Cologne, Germany-based airline group Deutsche Lufthansa AG, or Lufthansa, named industry newcomer Remco Steenbergen its CFO after back-to-back finance chief resignations this year and substantial pandemic-related business challenges.
With the move, Lufthansa is handing its finance responsibility back to a single executive after several departments shared the work following its most recent CFO's departure in April, the Wall Street Journal reported.
Steenbergen, who joins from his role as CFO at Swiss chocolate manufacturer Barry Callebaut AG, will begin as CFO on January 1, Lufthansa said. He takes over from CEO Carsten Spohr, who had been serving as interim finance chief since June.
Lufthansa in April reassigned finance tasks to its CEO, board and senior managers following CFO Ulrik Svensson's sudden departure, citing health reasons.
Steenbergen, with his team, will oversee controlling, risk management, corporate finance, accounting and balance sheets, taxes, purchasing and mergers and acquisitions. He will also be tasked with mending the company's dire balance sheet, which reflects its heavy losses incurred during the first wave of the coronavirus pandemic amid extensive travel restrictions and lessened demand.
"With Remco Steenbergen, we will have a distinguished financial expert with extensive experience in the capital markets joining us as the new Lufthansa Group CFO," Karl-Ludwig Kley, chairman of the Deutsche Lufthansa AG Supervisory Board, said in a statement. "Especially now, when the pandemic is having such serious consequences for air travel, an internationally experienced and well-respected CFO is more important than ever for Lufthansa Group: not only to overcome the current crisis but also for the coming years, when we have to — and want to — pay back government stabilization funds."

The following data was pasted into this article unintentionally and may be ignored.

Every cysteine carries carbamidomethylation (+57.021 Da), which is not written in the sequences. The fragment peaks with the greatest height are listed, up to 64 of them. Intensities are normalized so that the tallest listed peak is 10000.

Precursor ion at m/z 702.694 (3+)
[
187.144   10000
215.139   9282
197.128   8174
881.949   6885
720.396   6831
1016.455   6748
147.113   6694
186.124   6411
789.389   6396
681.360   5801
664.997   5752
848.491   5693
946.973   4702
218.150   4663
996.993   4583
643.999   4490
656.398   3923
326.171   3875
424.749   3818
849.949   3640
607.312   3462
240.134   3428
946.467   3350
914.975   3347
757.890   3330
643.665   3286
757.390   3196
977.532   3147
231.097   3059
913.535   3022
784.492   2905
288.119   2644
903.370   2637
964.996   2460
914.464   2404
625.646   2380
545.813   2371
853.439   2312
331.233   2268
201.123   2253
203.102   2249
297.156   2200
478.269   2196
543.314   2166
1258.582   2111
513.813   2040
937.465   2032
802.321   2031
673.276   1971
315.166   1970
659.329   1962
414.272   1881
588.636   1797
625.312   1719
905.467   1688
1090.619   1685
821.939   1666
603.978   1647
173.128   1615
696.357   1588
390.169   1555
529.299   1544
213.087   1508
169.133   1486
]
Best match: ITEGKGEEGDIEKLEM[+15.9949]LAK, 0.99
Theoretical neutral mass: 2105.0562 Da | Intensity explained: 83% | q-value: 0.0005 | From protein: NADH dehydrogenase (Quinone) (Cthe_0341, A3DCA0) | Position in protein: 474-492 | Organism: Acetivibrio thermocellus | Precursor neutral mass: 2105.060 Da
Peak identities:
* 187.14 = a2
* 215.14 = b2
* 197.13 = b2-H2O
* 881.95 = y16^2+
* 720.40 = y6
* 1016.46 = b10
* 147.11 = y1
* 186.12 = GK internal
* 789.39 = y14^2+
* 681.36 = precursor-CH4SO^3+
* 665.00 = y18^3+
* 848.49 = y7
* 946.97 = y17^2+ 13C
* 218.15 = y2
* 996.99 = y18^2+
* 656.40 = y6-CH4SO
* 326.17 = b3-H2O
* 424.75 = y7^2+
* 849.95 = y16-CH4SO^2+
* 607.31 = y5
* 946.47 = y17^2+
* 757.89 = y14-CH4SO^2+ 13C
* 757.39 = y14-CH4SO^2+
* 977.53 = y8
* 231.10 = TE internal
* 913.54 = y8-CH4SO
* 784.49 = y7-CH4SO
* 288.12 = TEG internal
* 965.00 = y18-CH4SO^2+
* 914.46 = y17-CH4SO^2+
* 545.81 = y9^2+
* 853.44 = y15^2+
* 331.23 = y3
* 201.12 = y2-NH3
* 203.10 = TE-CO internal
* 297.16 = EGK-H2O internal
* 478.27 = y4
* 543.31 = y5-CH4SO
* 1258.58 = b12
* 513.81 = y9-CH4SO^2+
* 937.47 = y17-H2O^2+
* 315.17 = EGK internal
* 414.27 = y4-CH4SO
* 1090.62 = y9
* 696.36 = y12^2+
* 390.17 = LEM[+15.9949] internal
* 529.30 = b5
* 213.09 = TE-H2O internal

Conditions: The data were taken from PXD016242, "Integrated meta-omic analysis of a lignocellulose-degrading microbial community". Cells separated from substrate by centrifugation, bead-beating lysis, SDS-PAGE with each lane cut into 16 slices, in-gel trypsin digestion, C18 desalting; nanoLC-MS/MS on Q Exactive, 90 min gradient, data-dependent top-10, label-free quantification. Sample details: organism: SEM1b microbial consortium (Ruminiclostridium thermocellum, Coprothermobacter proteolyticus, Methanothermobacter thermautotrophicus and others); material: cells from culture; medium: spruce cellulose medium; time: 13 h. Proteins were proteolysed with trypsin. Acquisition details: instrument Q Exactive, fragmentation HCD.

In 2020, Lufthansa has received about $10.6 billion in government aid and has nearly $4 billion in debt to repay next year. In its latest quarter, it had a $2.36 billion loss, compared with a $1.4 billion profit in the same period last year.
"Major topics for Lufthansa over the next years will be cost discipline, restoring cash flow generation, optimizing the asset portfolio, and refinancing," Ruxandra Haradau-Döser, head of airlines and airports equity research at financial services firm Kepler Cheuvreux SA, told the Journal.
Steenbergen's must boost cash flows to repay state aid Lufthansa received earlier this year, Stifel Financial Corp. analyst Johannes Braun told the Journal. "It will be an uphill struggle though, considering the structural damage Covid-19 has done on corporate travel and long-haul travel, which used to be the core of Lufthansa's profits."
Prior to Callebaut, Steenbergen worked at Dutch health technology company Royal Philips NV in finance, accounting and controller leadership roles. He began his career as a senior manager at KPMG.